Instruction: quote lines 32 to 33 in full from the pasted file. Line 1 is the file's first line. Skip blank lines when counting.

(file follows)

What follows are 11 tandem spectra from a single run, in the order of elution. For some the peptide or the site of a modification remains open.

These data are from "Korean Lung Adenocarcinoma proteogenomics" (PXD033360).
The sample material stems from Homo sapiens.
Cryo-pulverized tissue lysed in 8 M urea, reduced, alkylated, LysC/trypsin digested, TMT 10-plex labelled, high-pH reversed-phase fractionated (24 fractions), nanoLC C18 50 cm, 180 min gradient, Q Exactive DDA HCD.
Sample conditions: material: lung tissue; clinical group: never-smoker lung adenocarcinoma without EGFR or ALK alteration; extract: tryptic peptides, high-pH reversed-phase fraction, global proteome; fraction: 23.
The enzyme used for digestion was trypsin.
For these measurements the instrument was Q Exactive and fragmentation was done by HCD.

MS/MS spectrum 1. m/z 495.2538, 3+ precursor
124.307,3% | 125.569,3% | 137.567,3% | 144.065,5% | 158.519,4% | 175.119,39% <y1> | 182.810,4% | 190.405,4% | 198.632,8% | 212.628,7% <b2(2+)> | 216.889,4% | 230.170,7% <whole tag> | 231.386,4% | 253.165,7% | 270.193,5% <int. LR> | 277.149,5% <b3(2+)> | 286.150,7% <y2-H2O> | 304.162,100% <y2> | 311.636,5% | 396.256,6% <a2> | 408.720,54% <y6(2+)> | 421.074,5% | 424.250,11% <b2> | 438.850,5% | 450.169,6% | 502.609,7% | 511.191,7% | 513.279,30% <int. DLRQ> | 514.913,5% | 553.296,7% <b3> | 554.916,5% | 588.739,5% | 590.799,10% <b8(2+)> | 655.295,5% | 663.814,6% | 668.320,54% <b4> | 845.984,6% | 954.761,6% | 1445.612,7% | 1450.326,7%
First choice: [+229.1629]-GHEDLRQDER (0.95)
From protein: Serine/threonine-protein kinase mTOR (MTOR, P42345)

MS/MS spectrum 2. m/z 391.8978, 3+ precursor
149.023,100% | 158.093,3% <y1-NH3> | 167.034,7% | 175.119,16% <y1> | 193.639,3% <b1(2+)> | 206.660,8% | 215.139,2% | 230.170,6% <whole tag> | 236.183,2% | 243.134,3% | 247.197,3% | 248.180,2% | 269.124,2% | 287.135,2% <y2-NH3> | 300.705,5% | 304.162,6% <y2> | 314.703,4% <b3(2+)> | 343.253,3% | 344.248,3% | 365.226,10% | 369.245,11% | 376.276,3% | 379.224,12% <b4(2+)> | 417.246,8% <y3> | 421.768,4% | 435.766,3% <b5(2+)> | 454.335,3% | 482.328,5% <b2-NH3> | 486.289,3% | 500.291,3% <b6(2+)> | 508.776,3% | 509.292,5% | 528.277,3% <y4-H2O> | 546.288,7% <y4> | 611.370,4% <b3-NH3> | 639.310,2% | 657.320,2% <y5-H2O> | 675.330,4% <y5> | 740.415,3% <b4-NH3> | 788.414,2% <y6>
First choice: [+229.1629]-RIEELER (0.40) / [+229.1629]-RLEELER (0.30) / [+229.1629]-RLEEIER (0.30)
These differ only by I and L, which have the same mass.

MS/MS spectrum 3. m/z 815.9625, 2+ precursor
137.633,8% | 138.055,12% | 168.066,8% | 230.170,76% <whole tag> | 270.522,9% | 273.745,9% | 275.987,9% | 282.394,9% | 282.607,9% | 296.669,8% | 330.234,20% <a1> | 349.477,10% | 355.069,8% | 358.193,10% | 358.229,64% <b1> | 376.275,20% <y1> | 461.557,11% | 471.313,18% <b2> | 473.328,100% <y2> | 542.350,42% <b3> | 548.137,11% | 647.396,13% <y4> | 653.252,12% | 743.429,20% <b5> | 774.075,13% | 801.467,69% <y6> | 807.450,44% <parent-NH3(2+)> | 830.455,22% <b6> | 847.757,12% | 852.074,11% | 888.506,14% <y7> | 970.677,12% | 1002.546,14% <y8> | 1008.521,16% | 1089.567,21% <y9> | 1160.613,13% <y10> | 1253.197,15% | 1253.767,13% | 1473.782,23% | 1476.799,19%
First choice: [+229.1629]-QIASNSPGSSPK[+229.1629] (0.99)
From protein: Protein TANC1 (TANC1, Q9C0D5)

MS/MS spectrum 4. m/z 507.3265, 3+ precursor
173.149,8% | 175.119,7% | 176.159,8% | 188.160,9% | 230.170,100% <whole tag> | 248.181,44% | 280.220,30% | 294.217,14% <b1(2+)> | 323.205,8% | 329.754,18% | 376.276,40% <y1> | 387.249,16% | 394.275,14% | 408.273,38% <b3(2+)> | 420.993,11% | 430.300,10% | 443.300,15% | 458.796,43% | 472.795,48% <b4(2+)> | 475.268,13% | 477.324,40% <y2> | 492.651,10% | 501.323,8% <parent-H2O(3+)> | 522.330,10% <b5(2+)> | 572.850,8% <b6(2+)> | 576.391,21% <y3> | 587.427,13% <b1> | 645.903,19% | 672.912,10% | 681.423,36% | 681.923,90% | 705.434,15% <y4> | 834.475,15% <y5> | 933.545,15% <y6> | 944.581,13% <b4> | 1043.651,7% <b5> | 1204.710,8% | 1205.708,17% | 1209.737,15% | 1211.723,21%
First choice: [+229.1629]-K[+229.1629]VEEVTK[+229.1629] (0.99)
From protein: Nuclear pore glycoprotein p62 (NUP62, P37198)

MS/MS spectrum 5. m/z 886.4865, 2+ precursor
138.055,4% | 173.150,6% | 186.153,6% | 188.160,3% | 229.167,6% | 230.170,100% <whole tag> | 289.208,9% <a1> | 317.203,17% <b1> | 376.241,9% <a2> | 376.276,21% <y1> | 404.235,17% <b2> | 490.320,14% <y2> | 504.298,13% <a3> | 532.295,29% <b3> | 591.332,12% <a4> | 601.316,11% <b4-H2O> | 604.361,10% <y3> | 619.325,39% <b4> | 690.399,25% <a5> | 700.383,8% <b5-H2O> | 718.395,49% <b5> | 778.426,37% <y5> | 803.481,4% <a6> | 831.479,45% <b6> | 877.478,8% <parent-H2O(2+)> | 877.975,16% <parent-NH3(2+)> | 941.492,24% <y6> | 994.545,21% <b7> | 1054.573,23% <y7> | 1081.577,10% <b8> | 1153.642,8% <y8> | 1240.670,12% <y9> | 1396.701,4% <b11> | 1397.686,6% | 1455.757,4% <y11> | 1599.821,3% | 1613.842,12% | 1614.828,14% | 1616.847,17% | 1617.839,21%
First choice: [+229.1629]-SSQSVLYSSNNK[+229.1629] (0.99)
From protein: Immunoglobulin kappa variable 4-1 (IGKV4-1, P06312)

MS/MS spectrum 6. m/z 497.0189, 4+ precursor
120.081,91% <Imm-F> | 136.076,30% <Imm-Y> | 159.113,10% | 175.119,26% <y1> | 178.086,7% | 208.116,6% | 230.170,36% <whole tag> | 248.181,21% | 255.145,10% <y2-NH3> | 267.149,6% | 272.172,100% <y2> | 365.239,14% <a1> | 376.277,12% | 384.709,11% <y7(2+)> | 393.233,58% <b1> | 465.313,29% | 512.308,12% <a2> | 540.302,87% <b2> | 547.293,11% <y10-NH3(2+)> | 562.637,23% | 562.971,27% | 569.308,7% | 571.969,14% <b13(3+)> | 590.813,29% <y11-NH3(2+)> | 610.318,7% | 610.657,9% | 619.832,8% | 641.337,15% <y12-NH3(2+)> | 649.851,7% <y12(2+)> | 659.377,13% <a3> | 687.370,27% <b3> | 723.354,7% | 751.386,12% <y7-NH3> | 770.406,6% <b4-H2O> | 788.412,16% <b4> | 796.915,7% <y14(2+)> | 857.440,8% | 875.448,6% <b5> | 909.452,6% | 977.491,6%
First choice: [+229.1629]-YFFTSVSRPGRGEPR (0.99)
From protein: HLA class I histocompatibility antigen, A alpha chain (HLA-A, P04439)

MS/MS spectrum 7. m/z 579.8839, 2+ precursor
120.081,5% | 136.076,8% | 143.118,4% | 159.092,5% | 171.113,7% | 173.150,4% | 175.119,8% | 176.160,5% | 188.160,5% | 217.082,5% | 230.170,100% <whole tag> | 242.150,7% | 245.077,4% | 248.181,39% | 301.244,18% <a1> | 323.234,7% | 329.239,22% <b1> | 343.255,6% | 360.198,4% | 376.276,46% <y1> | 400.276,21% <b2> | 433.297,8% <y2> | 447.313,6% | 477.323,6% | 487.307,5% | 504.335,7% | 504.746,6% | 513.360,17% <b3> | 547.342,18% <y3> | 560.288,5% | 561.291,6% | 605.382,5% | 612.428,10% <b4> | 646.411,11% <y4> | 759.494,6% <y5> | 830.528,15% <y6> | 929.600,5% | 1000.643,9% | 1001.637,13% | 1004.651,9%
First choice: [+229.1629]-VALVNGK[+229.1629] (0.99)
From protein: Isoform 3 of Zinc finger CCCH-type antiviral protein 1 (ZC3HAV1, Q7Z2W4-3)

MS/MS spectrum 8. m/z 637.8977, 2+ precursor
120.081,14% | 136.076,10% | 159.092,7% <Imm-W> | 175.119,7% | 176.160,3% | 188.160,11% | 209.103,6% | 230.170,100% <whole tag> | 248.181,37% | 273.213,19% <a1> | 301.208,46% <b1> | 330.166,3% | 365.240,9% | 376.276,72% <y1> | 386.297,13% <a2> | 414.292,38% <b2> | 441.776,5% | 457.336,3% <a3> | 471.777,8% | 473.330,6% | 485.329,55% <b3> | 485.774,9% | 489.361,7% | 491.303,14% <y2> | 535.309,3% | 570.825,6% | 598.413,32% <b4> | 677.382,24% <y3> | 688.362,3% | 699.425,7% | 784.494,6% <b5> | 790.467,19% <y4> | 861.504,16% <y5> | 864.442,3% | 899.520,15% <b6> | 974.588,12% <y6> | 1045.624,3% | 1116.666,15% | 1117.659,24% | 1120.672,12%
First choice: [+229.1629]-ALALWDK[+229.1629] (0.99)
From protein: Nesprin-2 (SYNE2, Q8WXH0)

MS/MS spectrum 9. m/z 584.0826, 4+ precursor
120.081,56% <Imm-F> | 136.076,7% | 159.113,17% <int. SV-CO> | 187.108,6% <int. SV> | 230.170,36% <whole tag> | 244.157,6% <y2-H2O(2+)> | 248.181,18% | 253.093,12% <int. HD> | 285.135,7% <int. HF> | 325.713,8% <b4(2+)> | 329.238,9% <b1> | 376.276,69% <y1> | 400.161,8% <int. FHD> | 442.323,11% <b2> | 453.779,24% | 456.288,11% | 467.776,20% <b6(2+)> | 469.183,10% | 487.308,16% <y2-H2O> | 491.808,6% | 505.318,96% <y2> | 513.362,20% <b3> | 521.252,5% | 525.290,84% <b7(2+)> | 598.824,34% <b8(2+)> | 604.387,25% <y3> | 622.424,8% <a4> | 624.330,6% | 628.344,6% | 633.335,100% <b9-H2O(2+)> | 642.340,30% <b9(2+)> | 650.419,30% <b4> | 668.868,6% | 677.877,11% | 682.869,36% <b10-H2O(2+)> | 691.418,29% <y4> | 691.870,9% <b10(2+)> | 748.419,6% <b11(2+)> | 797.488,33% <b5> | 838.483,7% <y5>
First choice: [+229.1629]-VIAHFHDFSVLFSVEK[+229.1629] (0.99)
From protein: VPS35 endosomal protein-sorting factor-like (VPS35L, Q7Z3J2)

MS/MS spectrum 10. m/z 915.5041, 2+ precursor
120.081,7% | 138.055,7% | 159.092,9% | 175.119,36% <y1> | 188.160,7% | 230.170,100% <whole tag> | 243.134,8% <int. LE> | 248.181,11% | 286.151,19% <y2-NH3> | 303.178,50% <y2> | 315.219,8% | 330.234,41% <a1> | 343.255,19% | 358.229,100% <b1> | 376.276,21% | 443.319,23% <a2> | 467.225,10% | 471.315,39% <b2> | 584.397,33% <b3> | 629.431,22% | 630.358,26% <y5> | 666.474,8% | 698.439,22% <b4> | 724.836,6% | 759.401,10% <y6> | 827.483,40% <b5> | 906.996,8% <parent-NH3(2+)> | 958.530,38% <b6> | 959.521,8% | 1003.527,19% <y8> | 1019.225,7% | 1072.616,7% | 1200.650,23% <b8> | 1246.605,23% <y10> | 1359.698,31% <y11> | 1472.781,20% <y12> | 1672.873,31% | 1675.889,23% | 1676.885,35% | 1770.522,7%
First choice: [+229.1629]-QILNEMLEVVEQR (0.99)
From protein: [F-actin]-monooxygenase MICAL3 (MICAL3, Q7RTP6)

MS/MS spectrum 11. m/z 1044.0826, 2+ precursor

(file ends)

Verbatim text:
MS/MS spectrum 7. m/z 579.8839, 2+ precursor
120.081,5% | 136.076,8% | 143.118,4% | 159.092,5% | 171.113,7% | 173.150,4% | 175.119,8% | 176.160,5% | 188.160,5% | 217.082,5% | 230.170,100% <whole tag> | 242.150,7% | 245.077,4% | 248.181,39% | 301.244,18% <a1> | 323.234,7% | 329.239,22% <b1> | 343.255,6% | 360.198,4% | 376.276,46% <y1> | 400.276,21% <b2> | 433.297,8% <y2> | 447.313,6% | 477.323,6% | 487.307,5% | 504.335,7% | 504.746,6% | 513.360,17% <b3> | 547.342,18% <y3> | 560.288,5% | 561.291,6% | 605.382,5% | 612.428,10% <b4> | 646.411,11% <y4> | 759.494,6% <y5> | 830.528,15% <y6> | 929.600,5% | 1000.643,9% | 1001.637,13% | 1004.651,9%